Edited by Melvin R Sikov, MD, D Dennis Mahlum, MD. Price, $3. Pp 1,026, with many illustrations. US Atomic Energy Commission, Division of Technical Information Extension, PO Box 62, Oak Ridge, Tenn 37830, 1969.
This article is only available in the PDF format. Download the PDF to view the article, as well as its associated figures and tables.
No diminished interest in the biological effects of irradiation has occurred since Muller demonstrated the mutagenic potentialities of x-rays. This volume is a collection of papers presented at the Ninth Annual Hanford Biology Symposium, Radiation Biology of the Fetal and Juvenile Mammal, cosponsored by Battelle Memorial Institute-Pacific Northwest Laboratories and the US Atomic Energy Commission.
Because there are nearly 90 reports in just over 1,000 pages, excluding remarks of the chairmen, the reports are generally brief. This necessity for brevity may be responsible for the uneven character of the papers. More extensive development of papers could well have made many more informative.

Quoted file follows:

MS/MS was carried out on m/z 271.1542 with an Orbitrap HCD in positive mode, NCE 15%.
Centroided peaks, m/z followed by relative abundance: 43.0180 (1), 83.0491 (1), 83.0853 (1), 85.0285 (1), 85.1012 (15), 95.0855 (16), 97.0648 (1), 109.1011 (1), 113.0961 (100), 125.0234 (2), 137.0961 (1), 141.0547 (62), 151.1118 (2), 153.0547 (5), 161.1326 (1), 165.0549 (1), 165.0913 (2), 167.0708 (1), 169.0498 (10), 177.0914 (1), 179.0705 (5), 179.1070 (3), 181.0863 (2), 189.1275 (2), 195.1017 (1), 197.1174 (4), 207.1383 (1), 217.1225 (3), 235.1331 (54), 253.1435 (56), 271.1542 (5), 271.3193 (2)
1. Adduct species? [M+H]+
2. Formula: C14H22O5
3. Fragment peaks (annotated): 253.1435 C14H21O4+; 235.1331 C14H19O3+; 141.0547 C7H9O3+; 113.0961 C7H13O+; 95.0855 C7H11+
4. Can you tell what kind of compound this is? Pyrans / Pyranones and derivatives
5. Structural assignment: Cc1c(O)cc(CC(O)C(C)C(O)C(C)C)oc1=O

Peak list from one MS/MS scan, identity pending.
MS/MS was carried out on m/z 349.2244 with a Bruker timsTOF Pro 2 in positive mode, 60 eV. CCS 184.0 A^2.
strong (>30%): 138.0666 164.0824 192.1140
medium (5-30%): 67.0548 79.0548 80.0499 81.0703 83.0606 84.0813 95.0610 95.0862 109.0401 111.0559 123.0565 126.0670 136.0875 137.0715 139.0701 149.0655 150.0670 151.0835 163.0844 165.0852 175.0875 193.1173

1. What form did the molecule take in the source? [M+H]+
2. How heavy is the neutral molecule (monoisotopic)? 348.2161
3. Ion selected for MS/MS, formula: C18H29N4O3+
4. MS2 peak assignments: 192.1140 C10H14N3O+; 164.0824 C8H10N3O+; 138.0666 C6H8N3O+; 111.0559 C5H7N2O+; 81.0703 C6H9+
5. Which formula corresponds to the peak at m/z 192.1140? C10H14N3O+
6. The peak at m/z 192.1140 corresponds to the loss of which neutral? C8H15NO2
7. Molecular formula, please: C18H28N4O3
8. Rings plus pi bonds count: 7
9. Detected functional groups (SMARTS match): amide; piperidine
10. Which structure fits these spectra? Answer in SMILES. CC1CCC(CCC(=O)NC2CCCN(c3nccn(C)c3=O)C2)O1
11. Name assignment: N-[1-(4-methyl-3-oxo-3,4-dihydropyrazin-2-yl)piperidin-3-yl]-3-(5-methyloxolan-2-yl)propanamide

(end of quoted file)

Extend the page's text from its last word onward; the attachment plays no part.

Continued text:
As a mutagen, ionizing radiation has a multiple potential for disease production: by solitary gene-effects it may simulate hereditary disorders; or, by another mechanism, affect karyokinesis and produce cytogenetic abnormalities. Effects on genes during development implies the potential for diverting differentiation; also, there are the oncogenic aspects, another
Teplitz RL. Radiation Biology Juvenile Mammal.. Arch Intern Med. 1971;128(4):645. doi:10.1001/archinte.1971.00310220153034